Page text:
Félicien Parizet (1807-1886): a study of schooling in the Occitan region, Hervé Terral (University of Toulouse-le Mirail)
In the direct tradition of research following the Le Play system, F. Parizet devoted himself during the years 1860-70 to sustained observations in the regions of le Lauragais et la Montagne Noire. The article shows, firstly, the extent to which, in the first half of the nineteenth century and beyond, the south of France seemed to observers a region of extreme poverty and ignorance. Next Hervé Terral presents the precise and detailed descriptions and analyses made by Parizet and the Terral demonstrates the slow and contrasting development of schooling and the obstacles that this development encountered. Even the republican project succeeded little in disturbing the traditional peasant beliefs, in particular concerning the education of girls.
Henri de Tourville and particularist education, Dominique Ottavi (University Paris VIII)
This article shows how the idea of Particularism was developed in the thought of H. de Tourville and how it was based on an imaginative archaeological reconstruction of the structure of certain social groups of emigrants in ancient Scandinavia. This hypothesis was incorporated into the Catholic tradition of a spiritual education founded on the pursuit of personal perfection and of mutual help between people. In the work of E. Demolins the primacy of education within the family and of taking care of oneself remains strong, but the l’Ecole des Roches developed a model of education designed towards assuming social and economic responsibilities based on that of the English aristocracy.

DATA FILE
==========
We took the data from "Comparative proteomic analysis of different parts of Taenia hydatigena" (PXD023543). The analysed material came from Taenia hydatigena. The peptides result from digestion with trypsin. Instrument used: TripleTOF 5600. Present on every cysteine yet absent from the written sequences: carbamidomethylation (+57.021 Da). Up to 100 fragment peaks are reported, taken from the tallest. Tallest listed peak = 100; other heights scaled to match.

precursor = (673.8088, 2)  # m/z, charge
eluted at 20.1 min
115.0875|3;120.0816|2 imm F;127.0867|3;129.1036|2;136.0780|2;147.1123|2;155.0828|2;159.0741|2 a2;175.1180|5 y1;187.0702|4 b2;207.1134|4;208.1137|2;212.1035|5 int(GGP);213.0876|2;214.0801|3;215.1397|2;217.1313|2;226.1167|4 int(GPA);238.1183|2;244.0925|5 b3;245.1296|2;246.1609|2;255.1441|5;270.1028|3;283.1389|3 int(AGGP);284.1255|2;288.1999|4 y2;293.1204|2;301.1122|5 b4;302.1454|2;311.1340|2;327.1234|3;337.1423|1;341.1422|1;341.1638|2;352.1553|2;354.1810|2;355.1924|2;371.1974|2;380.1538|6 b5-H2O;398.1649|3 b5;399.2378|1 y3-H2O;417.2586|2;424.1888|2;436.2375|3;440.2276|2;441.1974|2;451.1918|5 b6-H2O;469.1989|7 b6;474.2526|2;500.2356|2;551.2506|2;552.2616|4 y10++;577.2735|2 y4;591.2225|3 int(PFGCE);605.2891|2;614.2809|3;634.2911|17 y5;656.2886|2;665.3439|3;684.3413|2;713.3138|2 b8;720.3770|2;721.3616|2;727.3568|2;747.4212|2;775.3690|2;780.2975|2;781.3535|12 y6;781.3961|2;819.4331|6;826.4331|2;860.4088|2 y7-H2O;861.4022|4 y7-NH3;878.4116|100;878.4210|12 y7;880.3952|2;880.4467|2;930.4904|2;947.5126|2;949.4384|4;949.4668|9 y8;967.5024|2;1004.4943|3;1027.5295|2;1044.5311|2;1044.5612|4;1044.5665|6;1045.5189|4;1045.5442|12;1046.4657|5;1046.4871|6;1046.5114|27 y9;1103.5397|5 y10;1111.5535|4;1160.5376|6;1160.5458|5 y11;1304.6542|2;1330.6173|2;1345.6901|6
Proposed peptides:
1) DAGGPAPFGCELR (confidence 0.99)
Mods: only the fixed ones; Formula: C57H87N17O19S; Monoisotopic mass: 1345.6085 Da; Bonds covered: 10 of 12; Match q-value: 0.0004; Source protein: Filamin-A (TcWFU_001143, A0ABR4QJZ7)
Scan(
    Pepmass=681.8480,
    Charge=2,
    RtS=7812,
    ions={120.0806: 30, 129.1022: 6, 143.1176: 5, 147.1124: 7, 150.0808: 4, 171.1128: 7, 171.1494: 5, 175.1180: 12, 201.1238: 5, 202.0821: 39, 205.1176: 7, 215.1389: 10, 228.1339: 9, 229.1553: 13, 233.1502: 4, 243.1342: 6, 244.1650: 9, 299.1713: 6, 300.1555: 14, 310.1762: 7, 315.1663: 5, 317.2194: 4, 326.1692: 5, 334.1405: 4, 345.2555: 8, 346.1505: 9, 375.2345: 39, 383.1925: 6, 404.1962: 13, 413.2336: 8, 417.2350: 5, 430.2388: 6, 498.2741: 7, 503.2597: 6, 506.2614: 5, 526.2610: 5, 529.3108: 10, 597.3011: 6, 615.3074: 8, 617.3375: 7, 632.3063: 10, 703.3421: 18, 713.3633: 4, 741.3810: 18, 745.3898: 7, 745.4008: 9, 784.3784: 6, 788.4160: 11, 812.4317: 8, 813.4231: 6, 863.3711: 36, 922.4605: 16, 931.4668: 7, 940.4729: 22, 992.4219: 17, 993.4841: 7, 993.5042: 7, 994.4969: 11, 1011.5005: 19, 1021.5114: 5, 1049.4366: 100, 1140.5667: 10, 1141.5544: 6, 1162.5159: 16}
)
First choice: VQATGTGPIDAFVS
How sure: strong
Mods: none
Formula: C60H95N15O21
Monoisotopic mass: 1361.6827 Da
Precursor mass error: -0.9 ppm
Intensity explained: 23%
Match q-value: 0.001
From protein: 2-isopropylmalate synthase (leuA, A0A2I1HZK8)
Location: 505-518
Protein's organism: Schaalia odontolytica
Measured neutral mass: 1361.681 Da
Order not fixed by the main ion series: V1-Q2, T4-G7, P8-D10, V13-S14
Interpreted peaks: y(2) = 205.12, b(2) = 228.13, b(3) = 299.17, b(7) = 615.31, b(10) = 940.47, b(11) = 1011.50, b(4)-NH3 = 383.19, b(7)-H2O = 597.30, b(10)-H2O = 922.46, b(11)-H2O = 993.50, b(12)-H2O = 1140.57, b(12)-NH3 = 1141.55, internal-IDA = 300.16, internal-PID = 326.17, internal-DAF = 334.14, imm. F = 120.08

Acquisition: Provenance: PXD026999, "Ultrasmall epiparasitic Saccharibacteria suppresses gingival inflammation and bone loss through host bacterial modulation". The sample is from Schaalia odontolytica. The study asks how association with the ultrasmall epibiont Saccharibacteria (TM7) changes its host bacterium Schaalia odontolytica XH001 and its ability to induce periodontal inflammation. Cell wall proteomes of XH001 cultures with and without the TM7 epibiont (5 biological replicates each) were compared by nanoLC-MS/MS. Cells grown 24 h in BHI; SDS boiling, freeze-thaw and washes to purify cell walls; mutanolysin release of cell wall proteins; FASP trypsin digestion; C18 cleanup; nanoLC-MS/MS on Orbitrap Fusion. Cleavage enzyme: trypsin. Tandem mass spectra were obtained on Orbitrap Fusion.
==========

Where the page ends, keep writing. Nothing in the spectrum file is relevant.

L’École d’Art Public of the Collège Libre des Sciences Sociales : town planning as an education in ‘applied sociology’, Catherine Bruant (Ladrhaus)
Inspired by ideas of Le Play, the Collège Libre des Sciences Sociales was set up in 1895 in order to devote itself to the dispassionate study of the major sociological, economic and political problems of the time. Under the banner of solidarism, it aspired to promote dialogue between socialism and social liberalism, but soon it was also requested to deal with preparation for careers in administration and management. In 1922, a School of Public Art was set up in the Collège devoted to the study of the social remit of art in two aspects – the effect of social phenomena on art and the effect of art on social phenomena. ‘Social science’ was understood as a theory capable of ‘explaining’ works of art and of informing action, particularly on the part of architects and town planners. The author shows that this movement was active in London, Brussels, Amsterdam and within international conferences. It was hugely involved in reconstruction projects of 1919. The post war years would see staff from the Collège play a part in the non-traditional universities while promoting the notion of a socially informed education in town planning.
Leplaysien social science and the question of education and professional guidance in the interwar years, Dominique Hocquard (CIO of Briey and University Paris VIII)
The idea of educational guidance appeared early in the twentieth century with the new education movement, but the author reminds us of the influence of the Leplaysiens, especially the teachers of l’Ecole des Roches and the principle of a ‘particularist’ education aiming to develop in children a spirit of initiative and cooperation, and of responsibility and active involvement in life. But other conceptions appeared – originally in the plans of the Ministry of Education. These conceptions concerned guidance, based on experimental psychology especially at primary level, aiming to direct pupils towards their future occupations. Then from the 1930s, the opening up of second level education witnessed the development of many strands and required another model: that of guidance based on success and merit. The article finally considers the development of manual activities particularly in institutions in Paris. This had the very Leplaysien aim of introducing future engineers to technical culture and ended with the setting up of guidance classes in 1937.